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Understanding The Role of Labeling Theory in Deviant Behavior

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Labelling theory is a sociological approach to crime and deviance that emphasises on the function of social labelling in the development of criminality and deviance. Although deviant conduct can originate from a variety of causes and conditions, once individuals have been branded or identified as deviants, they frequently confront new challenges stemming from their own and others’ reactions to bad experiences. These issues can make it more likely for deviant and criminal behaviour to become steady and chronic. 

Deviant behaviour might become a ‘method of defence, attack, or adaptation’ to the challenges caused by deviant labelling, according to Lemert. The first and more prominent theorist was Howard Becker, who published the ground-breaking work Outsiders in 1963. According to the theorist who worked on the hypothesis and theories, all humans have a conscious mind, and when we interact and engage with our brains, there is an external mind. It is thought that we all see the same things but interpret them differently. For example, when looking at an object or watching a presentation, it may appear that the same thing is being observed but it may be interpreted differently. It is believed that we all see the same things but interpret them differently. For example, when viewing an object or watching a performance, it may appear that the same thing is being observed but this may be understood differently because everyone has a different perspective on what is being shown. However, with this being stated, society has a big impact on those individuals who are being labelled, with society having a positive and negative view on individuals, this is often mistaken as human error as we all have an opinion of different situations compared with others.

Outsiders is a concept in criminology and sociology. Howard Becker’s Studies in the Sociology of Deviance is regarded as a ground-breaking research. He focuses on how police and legal experts define crime in the book. The term ‘labelling’ was coined to describe this theory. His technique went even further by demonstrating how joining a deviant subculture, such as jazz, entailed learning how to label experiences which had happened. Becker’s research focuses on how labelling has influenced crime; his work on ‘The Outsider’ revealed that those who are labelled for their crimes act deviant because society considers them to be deviant, which ties into the theory that crime and deviance are social constructs. According to Becker, people don’t regard themselves as deviants while they commit crimes; it’s only after they’ve been caught that they realise they’ve done something wrong. Once initial activity has been deemed deviate a label is attached to those that have committed the act, they label form of deviant labels such as violent thief or junkie this could be attached to an individual based upon their actions and particularly with deviant behaviours. This overrides all the characteristics of the person labelled it becomes a status and one that changes the way in which others interact with other individuals who are being labelled. Society leaves the labelled individual with little option but to gravitate towards others who had been labelled negatively and towards a deviant career, as the individual is marginalised by mainstream society.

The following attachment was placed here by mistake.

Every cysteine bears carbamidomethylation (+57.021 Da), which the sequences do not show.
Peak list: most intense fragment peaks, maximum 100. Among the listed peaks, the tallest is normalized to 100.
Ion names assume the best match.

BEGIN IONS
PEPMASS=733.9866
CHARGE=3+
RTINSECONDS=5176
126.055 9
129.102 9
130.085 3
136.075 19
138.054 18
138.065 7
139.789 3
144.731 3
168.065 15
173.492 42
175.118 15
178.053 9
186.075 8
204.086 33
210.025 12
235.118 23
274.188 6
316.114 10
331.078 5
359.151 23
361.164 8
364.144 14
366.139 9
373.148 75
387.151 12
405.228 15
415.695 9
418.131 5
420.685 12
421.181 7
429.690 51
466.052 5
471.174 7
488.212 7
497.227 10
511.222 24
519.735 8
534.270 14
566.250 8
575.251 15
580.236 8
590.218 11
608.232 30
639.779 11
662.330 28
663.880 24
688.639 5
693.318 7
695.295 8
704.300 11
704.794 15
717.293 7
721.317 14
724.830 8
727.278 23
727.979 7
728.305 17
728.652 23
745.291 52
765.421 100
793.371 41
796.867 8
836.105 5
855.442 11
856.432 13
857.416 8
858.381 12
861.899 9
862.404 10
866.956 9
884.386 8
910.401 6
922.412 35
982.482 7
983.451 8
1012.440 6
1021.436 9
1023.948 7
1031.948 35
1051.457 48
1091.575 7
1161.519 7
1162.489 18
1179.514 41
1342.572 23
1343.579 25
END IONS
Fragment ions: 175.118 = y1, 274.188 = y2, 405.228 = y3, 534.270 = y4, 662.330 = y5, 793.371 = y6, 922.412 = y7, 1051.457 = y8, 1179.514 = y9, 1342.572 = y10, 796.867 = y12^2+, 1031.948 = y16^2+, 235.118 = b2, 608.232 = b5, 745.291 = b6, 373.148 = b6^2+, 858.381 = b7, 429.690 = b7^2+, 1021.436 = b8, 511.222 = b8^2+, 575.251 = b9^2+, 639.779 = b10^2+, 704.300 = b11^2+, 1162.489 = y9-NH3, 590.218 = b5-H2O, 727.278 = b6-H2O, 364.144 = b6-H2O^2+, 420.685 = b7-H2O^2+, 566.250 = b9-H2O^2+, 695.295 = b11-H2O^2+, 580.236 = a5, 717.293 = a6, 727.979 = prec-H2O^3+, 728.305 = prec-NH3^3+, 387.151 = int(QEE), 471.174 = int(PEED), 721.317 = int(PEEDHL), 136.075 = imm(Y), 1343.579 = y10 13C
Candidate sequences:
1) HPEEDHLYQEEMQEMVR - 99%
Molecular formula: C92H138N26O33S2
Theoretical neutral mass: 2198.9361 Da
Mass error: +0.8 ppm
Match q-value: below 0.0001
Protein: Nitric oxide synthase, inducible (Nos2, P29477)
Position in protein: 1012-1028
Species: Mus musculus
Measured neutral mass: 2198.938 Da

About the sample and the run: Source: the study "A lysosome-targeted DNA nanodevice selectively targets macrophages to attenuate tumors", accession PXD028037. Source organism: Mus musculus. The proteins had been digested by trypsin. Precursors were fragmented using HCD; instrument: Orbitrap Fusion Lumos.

To end up, the strengths of the labelling theory are that is highlights the reason for deviances between different individuals. It also highlights that the law is often enforced in a discriminatory way. The weakness of the theory is once an individual is labelled as deviant, they have that label which they will carry around with them, this can cause many problems for the individual in the future as they will find it difficult to find a job and support themselves.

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Understanding the Role of Labeling Theory in Deviant Behavior. (2023, February 11). GradesFixer. Retrieved March 21, 2023, from
“Understanding the Role of Labeling Theory in Deviant Behavior.” GradesFixer, 11 Feb. 2023,
Understanding the Role of Labeling Theory in Deviant Behavior. [online]. Available at: <> [Accessed 21 Mar. 2023].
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